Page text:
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Leonard Bocour and Sam Golden, the founders of Bocour Artist Colors (the predecessor company to the Golden Artist Colors company of today) created the revolutionary paint Aquatec in the mid 20th century. Although today it is no longer eponymously recognized outside of specialized art spaces, partly due to the dominance of a competing product from the Liquitex brand, the prevalence of low-VOC polymer acrylic paints like Aquatec are at an all time high in the painted items of everyday use. The company's refinement of their paint formulation from the densely pigmented but highly toxic antecedent paint to Aquatec, Magna, uncovers the motivations for and the beginnings of the non toxic paint movement. From professional artists, to concerned parents, and manufacturers using industrial coatings, there has been a growing and increasingly urgent interest in non-toxic and environmentally friendly paint options. The research into Aquatec paint’s creation and its subsequent loss of visibility unearths its significance as a lost fossil of modern day paint chemistry. Aquatec remains an important catalyst in the Golden Artist Colors company influencing subsequent innovations in paint formulations. Many of the paintings in the Bocour Collection donated to the Binghamton University Art Museum feature Aquatec’s versatility, evident in its stylistically diverse applications. Aquatec, I argue, should be understood as a defining innovation in paint chemistry that has had ramifications within, and far beyond, the art world.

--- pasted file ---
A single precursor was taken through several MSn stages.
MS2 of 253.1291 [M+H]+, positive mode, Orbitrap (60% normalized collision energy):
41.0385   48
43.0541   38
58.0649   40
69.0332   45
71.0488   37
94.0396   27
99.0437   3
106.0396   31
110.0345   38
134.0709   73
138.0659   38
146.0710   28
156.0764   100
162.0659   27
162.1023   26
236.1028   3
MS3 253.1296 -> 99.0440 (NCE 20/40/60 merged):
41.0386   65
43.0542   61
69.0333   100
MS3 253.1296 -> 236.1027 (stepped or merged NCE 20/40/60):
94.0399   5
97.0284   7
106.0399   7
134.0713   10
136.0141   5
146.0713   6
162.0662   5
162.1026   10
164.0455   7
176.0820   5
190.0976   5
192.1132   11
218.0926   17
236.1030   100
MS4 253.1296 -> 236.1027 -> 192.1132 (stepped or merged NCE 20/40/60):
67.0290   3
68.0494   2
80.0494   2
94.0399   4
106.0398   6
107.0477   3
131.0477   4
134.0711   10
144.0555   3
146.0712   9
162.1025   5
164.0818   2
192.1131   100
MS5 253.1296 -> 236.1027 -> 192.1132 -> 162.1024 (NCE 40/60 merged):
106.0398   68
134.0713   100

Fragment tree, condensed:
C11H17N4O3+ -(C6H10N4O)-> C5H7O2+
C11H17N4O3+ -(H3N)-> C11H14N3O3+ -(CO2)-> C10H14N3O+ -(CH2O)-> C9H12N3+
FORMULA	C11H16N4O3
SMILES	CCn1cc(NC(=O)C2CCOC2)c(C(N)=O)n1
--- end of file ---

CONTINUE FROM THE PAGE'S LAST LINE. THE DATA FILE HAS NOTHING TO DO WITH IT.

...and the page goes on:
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The Importance of Aquatec Paint in and Beyond the Art Sphere